Why the Great Barrier Reef is "too big to fail"

A$56 billion valuation put on the under-threat ecosystem...

Why the Great Barrier Reef is "too big to fail"

Heart Reef in the Great Barrier Reef in Queensland, Australia. Since 1981 the Great Barrier Reef is registered as UNESCO World Natural Heritage Site. Picture by: Holger Leue/DPA/PA Images

The Great Barrier Reef is worth nearly €38 billion (A$56bn), according to the first study on the ecosystem's "economic, social and icon value".

That's more than 12 Sydney Opera Houses – or represents over four times the length of the Great Wall of China in A$100 notes, if you want to get abstract.

Deloitte Access Economics has declared it to be a "treasure that is too big to fail", having assessed that it supported 64,000 jobs and contributed A$6.4bn to the Australian economy in 2015-16 alone.

Most of the jobs came from tourism activities, with the remainder in fishing, recreational and scientific sectors.

The largest living structure on Earth, the Great Barrier Reef is over 25 million years old and is as big in size as Japan, and bigger than the United Kingdom, Switzerland and the Netherlands put together. Comprising hundreds of thousands of marine and coral species, its 2,300 kilometres span can be seen from space.

The report's lead author John O'Mahony said that, whilst all this meant the Reef was "priceless and irreplaceable", they had been able to examine it as an asset "that has incredible value on multiple fronts – from its biodiversity and job creating potential to its support for critical industries and standing among international visitors to Australia."

Showing its economic import, Deloitte Access Economics hopes, will properly highlight why the Reef – which is facing extinction due to coral bleaching – should be given even greater priority by all citizens, businesses and levels of government.

 

Deloitte Access Economics

The annual employment supported by the Great Barrier Reef is more than most of Australia’s major banks, and many corporations including the likes of Qantas and Deloitte Australia.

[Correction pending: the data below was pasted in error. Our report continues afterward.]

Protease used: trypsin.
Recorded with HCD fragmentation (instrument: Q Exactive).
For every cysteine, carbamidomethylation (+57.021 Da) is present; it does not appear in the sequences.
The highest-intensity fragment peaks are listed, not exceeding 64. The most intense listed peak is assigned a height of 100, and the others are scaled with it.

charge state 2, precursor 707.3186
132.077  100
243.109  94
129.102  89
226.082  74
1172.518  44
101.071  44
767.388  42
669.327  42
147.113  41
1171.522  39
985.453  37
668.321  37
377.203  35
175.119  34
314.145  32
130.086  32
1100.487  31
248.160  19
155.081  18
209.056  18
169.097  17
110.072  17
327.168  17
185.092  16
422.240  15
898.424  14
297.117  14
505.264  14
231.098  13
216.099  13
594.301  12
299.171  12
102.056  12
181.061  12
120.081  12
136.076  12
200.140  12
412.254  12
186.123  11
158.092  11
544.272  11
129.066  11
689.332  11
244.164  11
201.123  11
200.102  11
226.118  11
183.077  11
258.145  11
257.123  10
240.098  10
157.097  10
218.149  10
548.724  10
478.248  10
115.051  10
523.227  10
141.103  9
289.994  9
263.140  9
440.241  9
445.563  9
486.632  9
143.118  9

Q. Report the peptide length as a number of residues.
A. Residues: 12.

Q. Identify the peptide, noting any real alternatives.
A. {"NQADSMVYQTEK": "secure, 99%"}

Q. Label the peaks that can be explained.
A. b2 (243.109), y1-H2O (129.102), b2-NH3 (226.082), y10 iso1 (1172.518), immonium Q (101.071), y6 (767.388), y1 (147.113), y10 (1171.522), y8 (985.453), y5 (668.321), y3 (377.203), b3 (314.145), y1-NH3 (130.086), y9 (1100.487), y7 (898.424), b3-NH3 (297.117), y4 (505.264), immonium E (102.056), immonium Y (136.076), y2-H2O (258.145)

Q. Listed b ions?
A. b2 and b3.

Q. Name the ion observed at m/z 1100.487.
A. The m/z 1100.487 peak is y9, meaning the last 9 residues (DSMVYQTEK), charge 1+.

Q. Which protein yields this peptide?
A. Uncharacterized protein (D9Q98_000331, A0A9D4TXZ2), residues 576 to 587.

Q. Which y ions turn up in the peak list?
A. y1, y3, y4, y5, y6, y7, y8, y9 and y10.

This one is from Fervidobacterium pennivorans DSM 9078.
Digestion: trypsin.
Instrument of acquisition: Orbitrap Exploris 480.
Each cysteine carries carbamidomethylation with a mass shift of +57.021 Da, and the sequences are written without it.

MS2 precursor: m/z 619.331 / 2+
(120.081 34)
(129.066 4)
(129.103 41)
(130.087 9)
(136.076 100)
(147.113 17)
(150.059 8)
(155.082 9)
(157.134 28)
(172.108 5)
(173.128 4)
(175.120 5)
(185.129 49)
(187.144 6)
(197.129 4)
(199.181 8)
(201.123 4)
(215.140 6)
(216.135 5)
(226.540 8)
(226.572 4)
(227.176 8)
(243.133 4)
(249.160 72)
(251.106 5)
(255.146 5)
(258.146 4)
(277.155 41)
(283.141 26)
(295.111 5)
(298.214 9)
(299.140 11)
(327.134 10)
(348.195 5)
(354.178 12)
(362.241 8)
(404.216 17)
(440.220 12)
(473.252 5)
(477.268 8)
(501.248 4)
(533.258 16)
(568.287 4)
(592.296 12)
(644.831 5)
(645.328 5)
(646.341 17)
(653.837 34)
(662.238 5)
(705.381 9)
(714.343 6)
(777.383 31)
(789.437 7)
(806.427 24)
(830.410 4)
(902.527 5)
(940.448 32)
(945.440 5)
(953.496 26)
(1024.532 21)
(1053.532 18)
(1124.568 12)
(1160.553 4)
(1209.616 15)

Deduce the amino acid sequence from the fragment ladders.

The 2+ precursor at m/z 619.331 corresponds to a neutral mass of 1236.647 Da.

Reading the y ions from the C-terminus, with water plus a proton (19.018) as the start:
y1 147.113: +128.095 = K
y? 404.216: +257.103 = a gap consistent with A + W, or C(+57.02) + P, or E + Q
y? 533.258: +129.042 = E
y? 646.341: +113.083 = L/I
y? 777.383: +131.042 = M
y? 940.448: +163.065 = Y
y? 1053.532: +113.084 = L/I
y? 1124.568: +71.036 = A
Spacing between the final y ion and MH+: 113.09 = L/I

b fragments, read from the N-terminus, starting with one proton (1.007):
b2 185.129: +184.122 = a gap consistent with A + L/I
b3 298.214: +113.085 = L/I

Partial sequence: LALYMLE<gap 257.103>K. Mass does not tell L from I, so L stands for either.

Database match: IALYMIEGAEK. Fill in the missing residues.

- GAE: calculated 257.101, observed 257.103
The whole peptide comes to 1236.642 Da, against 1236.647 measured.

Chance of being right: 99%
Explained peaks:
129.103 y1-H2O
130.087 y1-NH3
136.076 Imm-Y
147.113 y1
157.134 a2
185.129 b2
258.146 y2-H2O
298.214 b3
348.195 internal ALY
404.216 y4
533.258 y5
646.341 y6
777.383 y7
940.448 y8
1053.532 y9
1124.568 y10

Splitting the A$56bn asset value down into its parts:

  • Australians who have visited the Reef as tourists – on their honeymoon, on a family holiday, on a bucket-list trip – derive A$29bn in value
  • Australians that have not yet visited the Reef – but value knowing that it exists – derive A$24bn in value
  • Australians that are recreational users of the Reef – going to the beach, taking the boat out, diving on the weekends – derive A$3bn in value.

These figures are estimates based on reasonable assumptions about the length of analysis and the ‘discount rate’ – how much we value the Reef in the future. Varying these produces a range of A$37bn to A$77bn.

The estimates do not include quantified estimates of the value Aboriginal and Torres Strait Islander traditional owners place on the Reef.

The Deloitte Access Economics study also surveyed people's attitude towards the Great Barrier Reef.

Two-thirds of Australian and international respondents were prepared to pay to protect it. Of these almost 1,000 respondents:

  • 61% alluded to its importance to the planet
  • 59% felt future generations should be able to visit it
  • 59% cited its importance to biodiversity
  • 52% felt it was morally and ethically right to pay for its protection

Reports of the Reef's death last year were somewhat exaggerated to put its protection on the agenda, but scientists have declared as recently as April that the window of opportunity to save it is "closing quite rapidly". 

Aerial surveys of the region have revealed that two-thirds of Australia's massive reef system has been hit by 'severe' coral bleaching this year.

Bleaching occurs when coral is 'stressed', which is often caused when the water temperature becomes particularly hot. Such abnormal conditions cause the coral to 'expel' tiny and colourful algae known as zooxanthellae.

In favourable conditions, the algae produce food for the coral through photosynthesis. However, in the absence of the algae, coral turns white and 'bleaches'.

Researchers say the latest 'back-to-back' bleaching event stretches for 1,500 km and has left only the southern third of the reef unscathed. It is the second year in the row the reef has experienced severe bleaching.